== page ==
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Release The Discretionary Energy In Your Employees
by Rick Johnson
May 17, 2006

Release The Discretionary Energy In Your Employees

How Do You Release Discretionary Energy in Your Employees? ------ What is discretionary energy? Discretionary energy is the energy an employee uses when going above and beyond the call of duty to complete a task or get the job done. Every employee has discretionary energy. The amount of energy released and employed at work depends on their attitude, how well they enjoy being at work, how they are treated and how they feel about the company.

Discretionary energy can be the difference between doing what is expected and performing in an outstanding manner. Consequently, our people skills and leadership skills play a paramount role in determining whether employees give freely of their discretionary energy. Does that mean that we must let the inmates run the asylum and do whatever they want to make them happy? Of course not. But, it does mean that we must utilize effective leadership skills in dealing with issues, problems and just day to day training, coaching and mentoring.

Here’s an example;

Telling a person what he is doing wrong is not specific enough.

Eliminating undesirable behavior without providing a new substitute pattern leaves the worker open to learn another undesirable set of responses and will encourage him to withhold his discretionary energy. He may even become demotivated or resentful. It is better to comment on improvement in performance than to comment on the employee’s failure to meet goals.

This can be accomplished by:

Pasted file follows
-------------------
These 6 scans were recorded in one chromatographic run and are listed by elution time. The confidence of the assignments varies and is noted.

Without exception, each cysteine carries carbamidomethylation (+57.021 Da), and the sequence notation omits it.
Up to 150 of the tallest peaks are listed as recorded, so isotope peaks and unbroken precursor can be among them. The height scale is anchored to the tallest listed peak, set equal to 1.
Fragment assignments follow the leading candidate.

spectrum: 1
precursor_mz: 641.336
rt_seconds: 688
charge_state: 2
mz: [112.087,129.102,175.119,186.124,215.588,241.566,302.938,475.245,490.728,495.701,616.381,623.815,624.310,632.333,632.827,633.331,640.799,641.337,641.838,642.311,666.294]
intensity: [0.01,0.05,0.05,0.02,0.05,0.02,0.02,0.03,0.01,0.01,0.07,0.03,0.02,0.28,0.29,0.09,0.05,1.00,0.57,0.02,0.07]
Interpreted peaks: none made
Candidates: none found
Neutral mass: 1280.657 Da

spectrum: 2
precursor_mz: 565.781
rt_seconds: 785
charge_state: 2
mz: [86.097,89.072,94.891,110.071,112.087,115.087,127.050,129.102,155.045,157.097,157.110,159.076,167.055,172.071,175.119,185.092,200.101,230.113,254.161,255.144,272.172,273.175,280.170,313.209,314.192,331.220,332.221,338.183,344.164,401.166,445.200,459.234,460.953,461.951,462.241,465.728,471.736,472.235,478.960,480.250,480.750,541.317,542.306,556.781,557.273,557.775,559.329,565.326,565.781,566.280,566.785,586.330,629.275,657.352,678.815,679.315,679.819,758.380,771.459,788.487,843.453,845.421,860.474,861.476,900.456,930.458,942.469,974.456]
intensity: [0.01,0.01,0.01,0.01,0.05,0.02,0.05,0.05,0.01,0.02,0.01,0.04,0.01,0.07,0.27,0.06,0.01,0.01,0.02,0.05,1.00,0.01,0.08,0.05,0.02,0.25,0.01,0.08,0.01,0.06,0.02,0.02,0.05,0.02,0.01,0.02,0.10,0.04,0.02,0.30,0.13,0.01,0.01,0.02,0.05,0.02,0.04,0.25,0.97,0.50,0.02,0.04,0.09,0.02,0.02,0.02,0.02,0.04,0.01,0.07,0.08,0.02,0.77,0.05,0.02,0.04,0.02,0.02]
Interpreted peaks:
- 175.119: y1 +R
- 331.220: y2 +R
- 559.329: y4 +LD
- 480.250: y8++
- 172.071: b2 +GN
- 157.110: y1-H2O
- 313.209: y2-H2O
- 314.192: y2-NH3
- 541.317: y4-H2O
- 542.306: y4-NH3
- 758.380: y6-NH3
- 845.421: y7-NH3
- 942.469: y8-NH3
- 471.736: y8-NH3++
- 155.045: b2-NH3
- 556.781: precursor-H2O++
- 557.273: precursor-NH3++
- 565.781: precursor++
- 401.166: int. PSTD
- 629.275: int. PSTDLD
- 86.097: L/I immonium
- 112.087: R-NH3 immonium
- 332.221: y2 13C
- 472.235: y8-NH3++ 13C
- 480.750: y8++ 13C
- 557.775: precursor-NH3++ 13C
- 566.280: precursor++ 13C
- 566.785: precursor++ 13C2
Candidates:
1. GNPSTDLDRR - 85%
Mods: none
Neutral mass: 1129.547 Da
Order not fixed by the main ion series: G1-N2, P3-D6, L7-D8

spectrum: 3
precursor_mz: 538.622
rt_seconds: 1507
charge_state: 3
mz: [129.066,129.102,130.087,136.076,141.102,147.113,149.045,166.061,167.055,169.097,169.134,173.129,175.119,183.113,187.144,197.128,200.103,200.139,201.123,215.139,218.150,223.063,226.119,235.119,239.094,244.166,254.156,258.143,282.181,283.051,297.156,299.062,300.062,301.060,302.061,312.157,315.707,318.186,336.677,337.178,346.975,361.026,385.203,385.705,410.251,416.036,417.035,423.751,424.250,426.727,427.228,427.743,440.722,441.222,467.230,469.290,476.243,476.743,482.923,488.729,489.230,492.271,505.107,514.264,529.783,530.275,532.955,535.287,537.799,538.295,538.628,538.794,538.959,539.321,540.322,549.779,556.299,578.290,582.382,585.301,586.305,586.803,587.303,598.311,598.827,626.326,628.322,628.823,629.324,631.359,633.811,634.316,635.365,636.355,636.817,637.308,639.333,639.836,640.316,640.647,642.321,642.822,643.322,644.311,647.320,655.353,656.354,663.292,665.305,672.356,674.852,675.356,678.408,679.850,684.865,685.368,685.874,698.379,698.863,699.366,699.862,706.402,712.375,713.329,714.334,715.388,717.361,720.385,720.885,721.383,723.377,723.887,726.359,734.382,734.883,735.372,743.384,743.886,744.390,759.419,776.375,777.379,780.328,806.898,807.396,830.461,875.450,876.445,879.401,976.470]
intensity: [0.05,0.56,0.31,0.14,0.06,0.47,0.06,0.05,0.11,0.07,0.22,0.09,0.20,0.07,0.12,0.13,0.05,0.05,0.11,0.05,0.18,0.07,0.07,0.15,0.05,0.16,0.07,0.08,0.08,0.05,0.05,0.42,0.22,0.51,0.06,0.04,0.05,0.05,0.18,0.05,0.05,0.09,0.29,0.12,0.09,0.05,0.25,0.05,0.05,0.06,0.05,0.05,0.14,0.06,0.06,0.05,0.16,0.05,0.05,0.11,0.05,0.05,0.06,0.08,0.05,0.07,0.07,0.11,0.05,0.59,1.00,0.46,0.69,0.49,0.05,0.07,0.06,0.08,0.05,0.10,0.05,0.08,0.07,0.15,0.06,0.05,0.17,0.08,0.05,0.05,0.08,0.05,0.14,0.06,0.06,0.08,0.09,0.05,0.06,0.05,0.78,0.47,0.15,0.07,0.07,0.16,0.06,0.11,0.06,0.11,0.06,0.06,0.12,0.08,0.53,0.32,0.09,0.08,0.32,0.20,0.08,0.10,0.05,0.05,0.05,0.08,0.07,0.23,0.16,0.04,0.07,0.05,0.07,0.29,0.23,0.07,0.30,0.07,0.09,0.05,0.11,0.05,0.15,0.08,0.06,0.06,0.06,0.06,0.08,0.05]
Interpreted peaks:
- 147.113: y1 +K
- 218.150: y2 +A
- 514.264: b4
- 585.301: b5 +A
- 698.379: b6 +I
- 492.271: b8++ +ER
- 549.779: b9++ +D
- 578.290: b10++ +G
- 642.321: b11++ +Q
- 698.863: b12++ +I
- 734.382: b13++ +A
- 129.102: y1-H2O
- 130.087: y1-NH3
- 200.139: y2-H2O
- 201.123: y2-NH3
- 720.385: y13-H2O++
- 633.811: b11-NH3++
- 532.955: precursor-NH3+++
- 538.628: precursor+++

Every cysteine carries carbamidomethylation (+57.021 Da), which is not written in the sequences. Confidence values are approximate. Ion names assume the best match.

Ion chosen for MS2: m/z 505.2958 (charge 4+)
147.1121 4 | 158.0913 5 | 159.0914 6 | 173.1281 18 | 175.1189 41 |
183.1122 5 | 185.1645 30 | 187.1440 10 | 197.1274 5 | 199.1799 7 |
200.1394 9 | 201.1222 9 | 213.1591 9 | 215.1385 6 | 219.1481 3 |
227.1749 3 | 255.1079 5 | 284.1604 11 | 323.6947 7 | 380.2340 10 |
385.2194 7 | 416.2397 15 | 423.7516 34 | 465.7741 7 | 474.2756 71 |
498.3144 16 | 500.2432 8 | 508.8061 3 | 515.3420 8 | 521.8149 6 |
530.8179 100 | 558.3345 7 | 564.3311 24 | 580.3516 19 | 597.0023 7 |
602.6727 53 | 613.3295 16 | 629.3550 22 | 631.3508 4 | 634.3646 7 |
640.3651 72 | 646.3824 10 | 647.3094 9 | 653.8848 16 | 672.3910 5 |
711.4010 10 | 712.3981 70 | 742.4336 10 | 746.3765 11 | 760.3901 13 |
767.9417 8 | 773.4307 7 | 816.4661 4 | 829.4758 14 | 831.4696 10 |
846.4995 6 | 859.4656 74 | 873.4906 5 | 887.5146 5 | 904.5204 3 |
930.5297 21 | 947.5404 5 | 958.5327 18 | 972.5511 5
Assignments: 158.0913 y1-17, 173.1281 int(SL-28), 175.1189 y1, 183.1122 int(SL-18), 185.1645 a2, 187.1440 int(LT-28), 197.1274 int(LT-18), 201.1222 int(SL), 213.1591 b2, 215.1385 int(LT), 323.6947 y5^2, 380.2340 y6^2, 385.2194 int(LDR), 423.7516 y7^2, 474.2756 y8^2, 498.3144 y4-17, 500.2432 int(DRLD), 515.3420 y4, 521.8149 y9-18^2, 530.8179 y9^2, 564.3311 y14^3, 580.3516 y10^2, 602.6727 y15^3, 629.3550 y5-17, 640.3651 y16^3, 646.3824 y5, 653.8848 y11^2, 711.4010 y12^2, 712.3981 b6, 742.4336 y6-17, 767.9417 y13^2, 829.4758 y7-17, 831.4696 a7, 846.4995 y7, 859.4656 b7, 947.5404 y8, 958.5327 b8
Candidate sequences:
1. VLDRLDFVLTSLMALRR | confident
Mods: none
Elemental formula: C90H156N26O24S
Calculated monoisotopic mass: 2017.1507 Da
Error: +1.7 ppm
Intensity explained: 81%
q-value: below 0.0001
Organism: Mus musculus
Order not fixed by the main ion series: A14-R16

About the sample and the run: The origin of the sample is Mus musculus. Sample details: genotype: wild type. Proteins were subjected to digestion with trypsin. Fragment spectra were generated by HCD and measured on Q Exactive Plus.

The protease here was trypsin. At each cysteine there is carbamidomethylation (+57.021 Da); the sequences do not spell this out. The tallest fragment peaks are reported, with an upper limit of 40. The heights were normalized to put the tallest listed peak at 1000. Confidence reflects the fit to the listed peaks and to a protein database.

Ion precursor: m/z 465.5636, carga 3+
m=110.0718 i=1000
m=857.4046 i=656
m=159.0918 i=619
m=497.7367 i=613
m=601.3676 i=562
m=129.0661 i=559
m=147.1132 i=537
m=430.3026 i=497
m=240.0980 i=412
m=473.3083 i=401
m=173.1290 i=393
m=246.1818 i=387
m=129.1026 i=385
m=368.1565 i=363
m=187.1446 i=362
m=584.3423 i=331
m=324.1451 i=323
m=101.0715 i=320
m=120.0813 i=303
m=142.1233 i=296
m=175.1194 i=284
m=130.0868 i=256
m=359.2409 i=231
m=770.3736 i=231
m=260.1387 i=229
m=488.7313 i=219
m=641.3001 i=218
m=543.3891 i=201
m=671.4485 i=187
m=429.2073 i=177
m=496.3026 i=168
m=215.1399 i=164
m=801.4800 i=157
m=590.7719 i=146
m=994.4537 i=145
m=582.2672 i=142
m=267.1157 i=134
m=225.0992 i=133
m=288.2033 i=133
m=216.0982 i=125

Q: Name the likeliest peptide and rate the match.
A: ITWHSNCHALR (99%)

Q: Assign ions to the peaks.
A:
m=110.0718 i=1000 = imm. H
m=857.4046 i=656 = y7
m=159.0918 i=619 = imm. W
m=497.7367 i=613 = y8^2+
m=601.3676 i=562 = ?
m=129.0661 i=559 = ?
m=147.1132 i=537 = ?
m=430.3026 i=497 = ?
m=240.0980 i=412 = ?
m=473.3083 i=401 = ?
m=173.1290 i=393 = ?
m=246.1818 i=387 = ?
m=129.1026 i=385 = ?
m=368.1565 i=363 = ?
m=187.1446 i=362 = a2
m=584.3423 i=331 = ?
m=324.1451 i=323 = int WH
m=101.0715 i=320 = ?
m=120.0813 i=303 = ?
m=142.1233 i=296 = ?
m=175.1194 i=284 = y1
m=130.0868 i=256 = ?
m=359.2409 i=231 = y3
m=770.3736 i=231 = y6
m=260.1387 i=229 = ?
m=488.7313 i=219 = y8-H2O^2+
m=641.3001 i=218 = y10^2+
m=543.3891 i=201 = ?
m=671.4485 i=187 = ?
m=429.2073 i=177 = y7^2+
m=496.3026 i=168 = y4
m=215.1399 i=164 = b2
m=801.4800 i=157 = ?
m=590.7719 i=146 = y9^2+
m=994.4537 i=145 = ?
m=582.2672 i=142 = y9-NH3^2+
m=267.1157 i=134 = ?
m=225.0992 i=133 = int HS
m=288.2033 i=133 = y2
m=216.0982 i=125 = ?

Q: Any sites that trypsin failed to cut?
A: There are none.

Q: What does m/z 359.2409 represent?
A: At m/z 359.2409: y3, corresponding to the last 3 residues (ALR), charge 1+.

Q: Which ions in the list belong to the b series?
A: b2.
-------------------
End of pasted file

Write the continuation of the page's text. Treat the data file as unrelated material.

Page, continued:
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Thought Provoker:

You want every employee to release their discretionary energy at work to improve their individual performance and as a result improve company performance. The last thing you want is for an employee to do exactly what you tell them to do. Individual initiative is the fuel of competitive advantage.

Competitive advantage creates profit.

Thought Provoker:

Doing annual performance reviews without regular performance feedback so the employee understands his strengths and what he needs to do to become more effective is just not acceptable if you are an effective leader.

To see how this principle is applied to coaching, assume you were on a ride-a-long with a salesman and you just concluded a sales call. You observed the salesman neglected to ask for the order when making a closing statement. If in this critique you mention to the salesman that he did not use the skill correctly you would, in fact, be punishing the salesman.

A much better approach would be to use the concept of self-feedback. In other words, allow the salesman to self-critique the use of his skills. In the above example, assume the salesman used the supporting skill correctly. You would apply a positive reinforcement technique. Next, ask the salesman to repeat his closing statement as best he can recall.

You might say, “Can you remember the closing statement you made? I wonder if you could repeat it.”

Several t hings may happen here. First, the salesman may repeat the statement and realize on his own he neglected to ask for the order – a self-realization. At this point ask him to ask for the order and positively reinforce his response. On the other hand, the salesman may not realize he used the skill incorrectly, even after repeating it.

In this case ask the salesman what he thinks he could do to improve on the closing.

Confirm understanding and ask the salesperson to make another closing statement. Once again positively reinforce after correct skill usage. By utilizing this method you avoid falling into the trap of the “Psychological Sandwich.” That is, after the salesman received praise he is now waiting for the axe to fall, the praise becoming the antecedent to negative consequence.

Being a mentor or just using effective coaching techniques is key to getting employees to release their discretionary energy. Of course, it all starts with Respect & Trust.

Make no mistake ----- Employees will not start trusting you until you start trusting the employee.

Employees will not start respecting you until you start respecting the employee.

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